It is really important that you don't slag her Dad off, she might be pissed off with him and he might well be treating her and the rest of the family really badly but he is still her Dad. Don't isolate her by rubbishing her dad, she might take it as a personal insult and it could add a lot of shame to already horrid situation.

    The other thing that used to piss me off was that my mates would laugh when said person was drunk, because they acted like so much fun but my mates werent there when it all kicked off and the depression set in. I know you wouldn't laugh but I just wanted to add that.

    It sounds like you are being really supportive. :)
  • Former MemberFormer Member Posts: 1,876,324 The Mix Honorary Guru
    Thanks for that.

    A lot of the time her dad is a great person so unless she wanted someone to vent to I wouldn't slag him off at all.

    Another thing I'm slightly wary of is I don't know how she'll take the support, whether she would also see me as interferring. For people who've been there, would you rather I kept trying or kept my nose out of your life?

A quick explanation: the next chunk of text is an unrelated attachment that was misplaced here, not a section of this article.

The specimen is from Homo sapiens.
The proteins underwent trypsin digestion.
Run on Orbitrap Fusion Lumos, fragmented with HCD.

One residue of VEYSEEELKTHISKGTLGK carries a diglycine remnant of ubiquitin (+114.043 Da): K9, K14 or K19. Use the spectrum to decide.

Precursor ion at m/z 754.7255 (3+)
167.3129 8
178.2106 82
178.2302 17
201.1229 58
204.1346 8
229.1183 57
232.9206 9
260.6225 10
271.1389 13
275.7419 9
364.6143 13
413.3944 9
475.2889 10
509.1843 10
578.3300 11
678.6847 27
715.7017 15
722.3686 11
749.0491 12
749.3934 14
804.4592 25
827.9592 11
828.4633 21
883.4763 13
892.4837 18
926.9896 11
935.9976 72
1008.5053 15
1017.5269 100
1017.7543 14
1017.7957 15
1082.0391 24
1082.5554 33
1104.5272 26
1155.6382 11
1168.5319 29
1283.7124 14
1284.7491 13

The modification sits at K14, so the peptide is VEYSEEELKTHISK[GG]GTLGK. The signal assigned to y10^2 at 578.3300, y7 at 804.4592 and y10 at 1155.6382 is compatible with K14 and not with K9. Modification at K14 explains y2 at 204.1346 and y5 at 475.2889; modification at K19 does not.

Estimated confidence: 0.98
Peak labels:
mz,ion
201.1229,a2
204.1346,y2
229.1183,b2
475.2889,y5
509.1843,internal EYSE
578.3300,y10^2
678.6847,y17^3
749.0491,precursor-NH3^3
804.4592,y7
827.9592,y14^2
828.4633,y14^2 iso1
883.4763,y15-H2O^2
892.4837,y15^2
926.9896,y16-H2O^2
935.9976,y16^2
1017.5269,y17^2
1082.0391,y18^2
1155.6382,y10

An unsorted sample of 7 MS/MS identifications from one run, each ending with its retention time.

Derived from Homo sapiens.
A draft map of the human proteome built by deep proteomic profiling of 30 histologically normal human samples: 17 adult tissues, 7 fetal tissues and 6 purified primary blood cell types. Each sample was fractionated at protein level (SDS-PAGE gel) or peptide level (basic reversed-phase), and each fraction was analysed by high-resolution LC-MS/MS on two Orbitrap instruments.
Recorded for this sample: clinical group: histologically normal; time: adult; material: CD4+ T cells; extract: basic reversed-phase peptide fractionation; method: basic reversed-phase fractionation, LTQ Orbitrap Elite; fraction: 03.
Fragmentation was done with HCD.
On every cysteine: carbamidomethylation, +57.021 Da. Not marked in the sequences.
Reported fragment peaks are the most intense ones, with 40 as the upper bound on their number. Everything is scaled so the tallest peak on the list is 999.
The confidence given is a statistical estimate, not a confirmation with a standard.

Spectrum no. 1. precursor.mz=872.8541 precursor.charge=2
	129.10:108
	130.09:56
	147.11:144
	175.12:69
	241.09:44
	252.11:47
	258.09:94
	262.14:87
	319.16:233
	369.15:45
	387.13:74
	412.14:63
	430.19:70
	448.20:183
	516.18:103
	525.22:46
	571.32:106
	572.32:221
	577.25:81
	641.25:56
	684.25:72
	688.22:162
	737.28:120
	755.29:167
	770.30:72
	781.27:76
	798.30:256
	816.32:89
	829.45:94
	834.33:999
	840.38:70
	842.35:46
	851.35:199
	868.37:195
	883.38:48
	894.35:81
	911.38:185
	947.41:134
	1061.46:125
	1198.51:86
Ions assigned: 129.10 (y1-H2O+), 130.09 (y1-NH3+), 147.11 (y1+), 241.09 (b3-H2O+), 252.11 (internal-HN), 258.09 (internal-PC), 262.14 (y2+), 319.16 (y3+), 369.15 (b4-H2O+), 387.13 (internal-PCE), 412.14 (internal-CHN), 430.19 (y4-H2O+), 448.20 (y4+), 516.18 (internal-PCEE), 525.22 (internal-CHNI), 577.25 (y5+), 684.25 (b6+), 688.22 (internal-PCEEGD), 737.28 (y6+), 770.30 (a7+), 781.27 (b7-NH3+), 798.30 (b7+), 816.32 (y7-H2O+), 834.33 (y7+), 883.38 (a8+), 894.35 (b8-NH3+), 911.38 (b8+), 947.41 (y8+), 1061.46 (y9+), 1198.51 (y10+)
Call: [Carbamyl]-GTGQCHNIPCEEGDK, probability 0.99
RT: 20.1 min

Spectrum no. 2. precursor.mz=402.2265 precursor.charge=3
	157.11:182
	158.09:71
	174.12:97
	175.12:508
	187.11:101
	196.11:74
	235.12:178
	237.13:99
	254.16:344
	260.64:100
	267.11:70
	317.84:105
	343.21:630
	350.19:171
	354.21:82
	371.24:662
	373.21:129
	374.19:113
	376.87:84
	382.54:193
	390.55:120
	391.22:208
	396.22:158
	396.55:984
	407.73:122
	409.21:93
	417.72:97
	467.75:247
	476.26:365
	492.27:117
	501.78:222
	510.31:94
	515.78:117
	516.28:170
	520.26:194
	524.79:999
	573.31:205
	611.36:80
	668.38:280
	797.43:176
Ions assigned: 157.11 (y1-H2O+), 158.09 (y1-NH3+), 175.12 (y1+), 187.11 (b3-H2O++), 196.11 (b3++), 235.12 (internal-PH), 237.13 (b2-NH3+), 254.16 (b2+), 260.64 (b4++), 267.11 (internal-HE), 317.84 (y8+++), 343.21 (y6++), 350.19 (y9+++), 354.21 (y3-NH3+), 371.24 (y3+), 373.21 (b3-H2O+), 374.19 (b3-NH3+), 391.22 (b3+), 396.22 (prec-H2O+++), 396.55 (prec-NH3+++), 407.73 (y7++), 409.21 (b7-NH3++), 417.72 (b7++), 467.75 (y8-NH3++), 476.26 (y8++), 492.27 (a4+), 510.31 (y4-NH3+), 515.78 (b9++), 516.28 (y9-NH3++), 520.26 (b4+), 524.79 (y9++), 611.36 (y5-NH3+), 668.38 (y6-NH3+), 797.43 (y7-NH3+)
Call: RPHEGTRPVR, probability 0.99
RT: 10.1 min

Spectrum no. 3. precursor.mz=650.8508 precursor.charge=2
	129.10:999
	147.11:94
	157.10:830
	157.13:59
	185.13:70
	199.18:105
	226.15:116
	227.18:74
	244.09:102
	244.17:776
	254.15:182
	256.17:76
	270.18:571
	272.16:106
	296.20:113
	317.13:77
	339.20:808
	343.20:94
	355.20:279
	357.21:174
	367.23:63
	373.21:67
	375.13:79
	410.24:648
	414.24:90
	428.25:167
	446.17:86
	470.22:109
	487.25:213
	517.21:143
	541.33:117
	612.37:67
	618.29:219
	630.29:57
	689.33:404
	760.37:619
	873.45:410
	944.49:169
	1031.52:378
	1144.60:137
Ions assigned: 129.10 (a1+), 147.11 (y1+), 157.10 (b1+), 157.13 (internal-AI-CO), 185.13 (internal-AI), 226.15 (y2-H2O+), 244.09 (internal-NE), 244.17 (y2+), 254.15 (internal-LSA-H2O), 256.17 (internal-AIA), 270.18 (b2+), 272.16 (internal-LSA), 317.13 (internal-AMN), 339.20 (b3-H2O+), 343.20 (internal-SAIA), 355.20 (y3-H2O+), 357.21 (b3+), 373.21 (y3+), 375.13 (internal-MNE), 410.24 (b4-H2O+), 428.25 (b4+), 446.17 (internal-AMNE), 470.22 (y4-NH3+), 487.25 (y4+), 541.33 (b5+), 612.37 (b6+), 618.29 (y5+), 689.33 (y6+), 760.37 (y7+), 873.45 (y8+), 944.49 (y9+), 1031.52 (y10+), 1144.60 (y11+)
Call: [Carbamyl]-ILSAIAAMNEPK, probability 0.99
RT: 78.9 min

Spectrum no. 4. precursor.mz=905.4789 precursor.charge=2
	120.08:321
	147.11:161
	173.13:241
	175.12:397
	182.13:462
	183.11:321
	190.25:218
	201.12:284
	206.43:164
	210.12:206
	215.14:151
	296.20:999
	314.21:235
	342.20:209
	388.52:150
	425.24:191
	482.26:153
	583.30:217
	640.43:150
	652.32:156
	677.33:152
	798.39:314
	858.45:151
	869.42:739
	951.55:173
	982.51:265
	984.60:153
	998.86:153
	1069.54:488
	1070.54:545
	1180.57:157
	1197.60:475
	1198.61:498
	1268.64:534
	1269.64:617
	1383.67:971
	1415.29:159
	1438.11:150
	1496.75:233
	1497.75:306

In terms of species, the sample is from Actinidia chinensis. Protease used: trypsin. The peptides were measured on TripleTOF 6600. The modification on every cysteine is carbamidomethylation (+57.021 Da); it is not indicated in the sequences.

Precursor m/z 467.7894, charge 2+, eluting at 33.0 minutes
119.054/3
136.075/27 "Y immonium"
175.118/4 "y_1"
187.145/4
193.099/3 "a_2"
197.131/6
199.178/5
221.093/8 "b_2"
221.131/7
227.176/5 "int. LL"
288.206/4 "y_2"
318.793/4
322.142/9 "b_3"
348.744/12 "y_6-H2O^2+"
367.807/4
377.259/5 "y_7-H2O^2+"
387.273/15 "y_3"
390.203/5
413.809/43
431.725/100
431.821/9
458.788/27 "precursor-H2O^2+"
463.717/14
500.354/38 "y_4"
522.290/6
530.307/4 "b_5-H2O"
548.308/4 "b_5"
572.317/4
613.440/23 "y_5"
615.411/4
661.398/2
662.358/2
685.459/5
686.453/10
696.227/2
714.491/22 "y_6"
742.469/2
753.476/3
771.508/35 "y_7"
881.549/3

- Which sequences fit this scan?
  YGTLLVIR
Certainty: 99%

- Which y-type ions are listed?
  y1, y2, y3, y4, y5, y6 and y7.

• Former MemberFormer Member Posts: 1,876,324 The Mix Honorary Guru
    Thanks for that.

    A lot of the time her dad is a great person so unless she wanted someone to vent to I wouldn't slag him off at all.

    Another thing I'm slightly wary of is I don't know how she'll take the support, whether she would also see me as interferring. For people who've been there, would you rather I kept trying or kept my nose out of your life?

    No, support is a great thing, it doesn't have to be in the form of a heart to heart about he Dad. Maybe you could go shopping or just a chat about random stuff.

    Once she knows you are there for her she will probably open up a bit more.
  • Former MemberFormer Member Posts: 1,876,324 The Mix Honorary Guru
    JsT wrote:
    All you can do is be there to talk or do things with them. There really isn't much a child in that situation can do sadly.
    :yes: You are right there.

    Well, thats how it was in my case. When I lived with my step dad and mother a few years back, they were alcoholics. They drank all day, every day and were awful by the end of the night. Despite me asking them not to drink, despite me repeatedly saying that it was wrong and it was causing the problems they had, they just carried on drinking.

    The best thing you can do is be there for your cousin and give her as much support as possible. Its not nice to have to deal with it but if your uncle is not willing to accept that he has an alcohol problem then the problem isn't going to go away.